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Lymph capillaries in the tissue spaces.
The thoracic duct and right lymphatic duct.
In anatomy, lymph vessels (or lymphatic vessels) are thin walled, valved structures that carry lymph. As part of the lymphatic system, lymph vessels are complementary to the cardiovascular system. Lymph vessels are lined by endothelial cells, and have a thin layer of smooth muscles, and adventitia that bind the lymph vessels to the surrounding tissue. Lymph vessels are devoted to propulsion of the lymph from the lymph capillaries, which are mainly concerned with absorption of interstitial fluid from the tissues. Lymph capillaries are slightly larger than their counterpart capillaries of the vascular system. Lymph vessels that carry lymph to a lymph node are called the afferent lymph vessel, and one that carries it from a lymph node is called the efferent lymph vessel, from where the lymph may travel to another lymph node, may be returned to a vein, or may travel to a larger lymph duct. Lymph ducts drain the lymph into one of the subclavian veins and thus return it to general circulation.
Generally, lymph flows away from the tissues to lymph nodes and eventually to either the right lymphatic duct or the largest lymph vessel in the body, the thoracic duct. These vessels drain into the right and left subclavian veins respectively.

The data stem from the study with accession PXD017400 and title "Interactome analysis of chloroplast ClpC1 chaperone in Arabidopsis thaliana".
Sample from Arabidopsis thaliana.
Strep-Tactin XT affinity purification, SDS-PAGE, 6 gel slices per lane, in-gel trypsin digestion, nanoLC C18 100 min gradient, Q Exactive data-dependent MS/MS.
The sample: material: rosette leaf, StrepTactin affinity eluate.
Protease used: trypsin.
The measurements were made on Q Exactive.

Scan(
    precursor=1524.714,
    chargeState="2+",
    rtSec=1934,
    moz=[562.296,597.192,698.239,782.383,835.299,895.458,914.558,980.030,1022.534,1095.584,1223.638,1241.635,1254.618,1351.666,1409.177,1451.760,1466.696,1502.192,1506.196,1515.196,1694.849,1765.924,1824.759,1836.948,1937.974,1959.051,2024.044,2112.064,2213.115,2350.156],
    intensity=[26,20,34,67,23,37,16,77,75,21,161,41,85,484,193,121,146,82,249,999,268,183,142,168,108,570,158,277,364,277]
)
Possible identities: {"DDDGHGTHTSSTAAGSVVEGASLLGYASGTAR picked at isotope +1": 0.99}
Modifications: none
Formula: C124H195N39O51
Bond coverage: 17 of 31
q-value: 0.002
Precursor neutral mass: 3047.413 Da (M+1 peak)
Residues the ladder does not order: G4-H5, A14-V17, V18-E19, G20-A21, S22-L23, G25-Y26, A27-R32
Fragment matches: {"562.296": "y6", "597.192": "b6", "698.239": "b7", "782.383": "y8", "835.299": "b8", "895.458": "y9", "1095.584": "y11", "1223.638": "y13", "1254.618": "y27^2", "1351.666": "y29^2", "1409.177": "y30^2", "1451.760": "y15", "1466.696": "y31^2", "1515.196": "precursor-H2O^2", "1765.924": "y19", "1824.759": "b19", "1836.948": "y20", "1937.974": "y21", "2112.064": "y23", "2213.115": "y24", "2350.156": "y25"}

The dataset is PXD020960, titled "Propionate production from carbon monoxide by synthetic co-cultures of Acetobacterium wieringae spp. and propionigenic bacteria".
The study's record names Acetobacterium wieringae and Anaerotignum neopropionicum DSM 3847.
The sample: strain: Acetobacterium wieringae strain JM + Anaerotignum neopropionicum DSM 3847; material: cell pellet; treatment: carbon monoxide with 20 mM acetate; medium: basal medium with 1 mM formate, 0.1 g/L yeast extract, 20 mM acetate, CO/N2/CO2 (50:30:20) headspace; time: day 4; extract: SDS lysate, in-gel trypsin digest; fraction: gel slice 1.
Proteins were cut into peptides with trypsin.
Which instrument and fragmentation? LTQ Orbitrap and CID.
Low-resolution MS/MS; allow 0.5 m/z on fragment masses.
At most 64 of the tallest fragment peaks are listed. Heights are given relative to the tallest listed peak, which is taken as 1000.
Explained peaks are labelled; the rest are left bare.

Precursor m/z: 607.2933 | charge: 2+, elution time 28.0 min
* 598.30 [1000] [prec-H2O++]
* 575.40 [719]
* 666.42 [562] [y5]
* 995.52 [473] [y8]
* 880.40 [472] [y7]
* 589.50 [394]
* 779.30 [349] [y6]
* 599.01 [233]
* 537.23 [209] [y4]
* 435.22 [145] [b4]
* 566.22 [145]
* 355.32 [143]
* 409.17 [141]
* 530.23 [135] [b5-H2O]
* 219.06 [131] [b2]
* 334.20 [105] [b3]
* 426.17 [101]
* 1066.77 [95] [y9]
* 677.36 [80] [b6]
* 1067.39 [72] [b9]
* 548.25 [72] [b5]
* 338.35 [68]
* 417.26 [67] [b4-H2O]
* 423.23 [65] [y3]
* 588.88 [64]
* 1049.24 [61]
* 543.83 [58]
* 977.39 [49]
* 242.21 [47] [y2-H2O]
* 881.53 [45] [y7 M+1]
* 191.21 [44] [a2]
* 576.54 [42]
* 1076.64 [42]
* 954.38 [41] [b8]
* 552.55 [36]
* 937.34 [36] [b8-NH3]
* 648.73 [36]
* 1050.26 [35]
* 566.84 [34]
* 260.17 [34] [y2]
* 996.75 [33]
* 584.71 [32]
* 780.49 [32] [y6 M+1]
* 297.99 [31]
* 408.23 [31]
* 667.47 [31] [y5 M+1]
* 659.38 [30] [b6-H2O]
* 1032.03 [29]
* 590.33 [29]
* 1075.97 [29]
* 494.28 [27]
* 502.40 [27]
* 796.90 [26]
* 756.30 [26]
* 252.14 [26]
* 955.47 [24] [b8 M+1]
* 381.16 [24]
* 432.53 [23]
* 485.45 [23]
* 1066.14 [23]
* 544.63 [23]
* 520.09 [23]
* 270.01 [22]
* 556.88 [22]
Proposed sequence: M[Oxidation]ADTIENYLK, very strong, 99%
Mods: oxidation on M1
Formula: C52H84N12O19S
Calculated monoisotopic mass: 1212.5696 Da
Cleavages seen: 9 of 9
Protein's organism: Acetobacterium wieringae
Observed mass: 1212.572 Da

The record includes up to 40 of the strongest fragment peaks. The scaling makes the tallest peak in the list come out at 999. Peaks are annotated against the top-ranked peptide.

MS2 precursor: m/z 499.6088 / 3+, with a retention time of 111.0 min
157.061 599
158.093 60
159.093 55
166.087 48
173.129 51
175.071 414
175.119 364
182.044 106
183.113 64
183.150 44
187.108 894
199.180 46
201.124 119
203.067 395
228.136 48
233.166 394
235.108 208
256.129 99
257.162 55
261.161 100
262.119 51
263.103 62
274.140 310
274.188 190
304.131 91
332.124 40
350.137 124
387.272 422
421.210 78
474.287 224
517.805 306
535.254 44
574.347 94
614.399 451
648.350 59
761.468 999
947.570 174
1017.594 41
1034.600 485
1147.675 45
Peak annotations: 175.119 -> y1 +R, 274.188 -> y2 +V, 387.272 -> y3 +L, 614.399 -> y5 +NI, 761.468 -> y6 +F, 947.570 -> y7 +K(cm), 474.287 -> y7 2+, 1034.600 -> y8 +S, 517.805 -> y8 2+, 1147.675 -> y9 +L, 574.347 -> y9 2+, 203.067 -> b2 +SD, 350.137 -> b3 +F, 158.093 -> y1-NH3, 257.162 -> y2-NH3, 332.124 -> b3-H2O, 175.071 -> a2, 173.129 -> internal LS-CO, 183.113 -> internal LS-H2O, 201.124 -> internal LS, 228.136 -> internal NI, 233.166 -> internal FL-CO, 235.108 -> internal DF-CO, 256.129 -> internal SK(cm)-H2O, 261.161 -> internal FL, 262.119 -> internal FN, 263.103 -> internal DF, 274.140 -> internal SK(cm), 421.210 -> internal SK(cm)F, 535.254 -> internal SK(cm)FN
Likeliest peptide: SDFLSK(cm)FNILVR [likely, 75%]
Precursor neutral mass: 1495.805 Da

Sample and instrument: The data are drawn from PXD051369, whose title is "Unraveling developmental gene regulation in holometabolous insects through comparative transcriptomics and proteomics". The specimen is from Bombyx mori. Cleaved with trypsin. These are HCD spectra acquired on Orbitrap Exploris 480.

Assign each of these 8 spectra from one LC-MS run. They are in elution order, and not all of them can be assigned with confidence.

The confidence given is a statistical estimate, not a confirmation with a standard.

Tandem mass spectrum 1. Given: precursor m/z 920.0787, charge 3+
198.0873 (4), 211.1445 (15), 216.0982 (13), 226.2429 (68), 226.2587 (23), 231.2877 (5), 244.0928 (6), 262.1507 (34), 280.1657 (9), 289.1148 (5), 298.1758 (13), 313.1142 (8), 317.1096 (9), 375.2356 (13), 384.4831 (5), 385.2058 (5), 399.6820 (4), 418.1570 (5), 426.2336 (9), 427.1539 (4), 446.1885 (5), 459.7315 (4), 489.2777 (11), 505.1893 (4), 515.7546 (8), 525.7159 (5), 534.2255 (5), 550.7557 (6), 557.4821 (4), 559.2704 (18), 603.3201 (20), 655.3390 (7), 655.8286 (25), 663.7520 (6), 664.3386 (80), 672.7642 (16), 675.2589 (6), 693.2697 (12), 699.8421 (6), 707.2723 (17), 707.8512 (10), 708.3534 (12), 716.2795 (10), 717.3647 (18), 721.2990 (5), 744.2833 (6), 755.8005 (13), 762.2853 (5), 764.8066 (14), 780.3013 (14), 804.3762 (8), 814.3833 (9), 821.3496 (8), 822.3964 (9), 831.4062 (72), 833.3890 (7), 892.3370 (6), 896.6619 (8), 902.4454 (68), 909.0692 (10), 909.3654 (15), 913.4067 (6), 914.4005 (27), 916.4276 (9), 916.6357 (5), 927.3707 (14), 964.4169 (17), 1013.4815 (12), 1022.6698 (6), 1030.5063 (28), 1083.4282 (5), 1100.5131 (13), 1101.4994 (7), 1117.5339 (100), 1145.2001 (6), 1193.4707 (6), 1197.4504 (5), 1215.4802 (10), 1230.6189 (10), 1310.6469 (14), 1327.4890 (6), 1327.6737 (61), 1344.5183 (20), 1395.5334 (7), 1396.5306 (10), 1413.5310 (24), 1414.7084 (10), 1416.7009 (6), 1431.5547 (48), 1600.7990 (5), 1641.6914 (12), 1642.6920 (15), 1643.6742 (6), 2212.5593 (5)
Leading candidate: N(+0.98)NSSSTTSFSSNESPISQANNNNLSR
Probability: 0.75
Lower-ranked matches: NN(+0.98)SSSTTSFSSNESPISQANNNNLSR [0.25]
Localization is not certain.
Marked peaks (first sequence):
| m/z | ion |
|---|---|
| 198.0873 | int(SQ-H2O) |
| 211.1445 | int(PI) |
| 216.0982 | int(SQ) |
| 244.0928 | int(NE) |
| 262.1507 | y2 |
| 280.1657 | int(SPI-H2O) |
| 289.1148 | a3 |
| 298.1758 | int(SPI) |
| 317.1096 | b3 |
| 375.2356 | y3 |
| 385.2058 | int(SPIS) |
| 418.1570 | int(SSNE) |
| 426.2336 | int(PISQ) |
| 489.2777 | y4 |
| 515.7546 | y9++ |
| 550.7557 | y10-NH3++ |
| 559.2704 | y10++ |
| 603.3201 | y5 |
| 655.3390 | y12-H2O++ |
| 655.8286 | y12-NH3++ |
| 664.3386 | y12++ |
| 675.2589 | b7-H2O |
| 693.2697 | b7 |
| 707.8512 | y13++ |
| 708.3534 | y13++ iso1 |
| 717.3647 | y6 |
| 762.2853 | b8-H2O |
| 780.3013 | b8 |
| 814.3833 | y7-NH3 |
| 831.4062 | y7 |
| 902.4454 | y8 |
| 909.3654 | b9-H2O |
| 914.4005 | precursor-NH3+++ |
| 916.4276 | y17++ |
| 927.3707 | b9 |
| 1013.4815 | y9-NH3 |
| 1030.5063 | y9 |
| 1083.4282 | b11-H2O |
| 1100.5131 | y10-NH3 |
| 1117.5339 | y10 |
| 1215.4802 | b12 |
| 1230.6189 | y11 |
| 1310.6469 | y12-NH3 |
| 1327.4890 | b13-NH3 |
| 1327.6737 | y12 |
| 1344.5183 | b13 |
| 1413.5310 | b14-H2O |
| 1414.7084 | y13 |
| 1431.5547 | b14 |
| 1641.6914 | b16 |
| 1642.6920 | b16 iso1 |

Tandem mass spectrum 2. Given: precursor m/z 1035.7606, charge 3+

The general structure of lymphatics is based on that of blood vessels. There is an inner lining of single flattened epithelial cells (simple squamous epithelium) composed of a type of epithelium that is called endothelium, and the cells are called endothelial cells. This layer functions to mechanically transport fluid and since the basement membrane on which it rests is discontinuous; it leaks easily.1 The next layer is that of smooth muscles that are arranged in a circular fashion around the endothelium, which by shortening (contracting) or relaxing alter the diameter (caliber) of the lumen. The outermost layer is the adventitia that consists of fibrous tissue. The general structure described here is seen only in larger lymphatics; smaller lymphatics have fewer layers. The smallest vessels (lymphatic or lymph capillaries) lack both the muscular layer and the outer adventitia. As they proceed forward and in their course are joined by other capillaries, they grow larger and first take on an adventitia, and then smooth muscles.
The lymphatic conducting system broadly consists of two types of channels—the initial lymphatics, the prelymphatics or [lymph capillaries that specialize in collection of the lymph from the ISF, and the larger lymph vessels that propel the lymph forward.
Unlike the cardiovascular system, the lymphatic system is not closed and has no central pump. Lymph movement occurs despite low pressure due to peristalsis (propulsion of the lymph due to alternate contraction and relaxation of smooth muscle), valves, and compression during contraction of adjacent skeletal muscle and arterial pulsation.2
The lymphatic circulation begins with blind ending (closed at one end) highly permeable superficial lymph capillaries, formed by endothelial cells with button-like junctions between them that allow fluid to pass through them when the interstitial pressure is sufficiently high.3 These button-like junctions consist of protein filaments like platelet endothelial cell adhesion molecule-1 or (PECAM-1). A valve system in place here prevents the absorbed lymph from leaking back into the ISF. There is another system of semilunar (semi=half; lunar=related to the Moon) valves that prevents back-flow of lymph along the lumen of the vessel.3 Lymph capillaries have many interconnections (anastomoses) between them and form a very fine network.4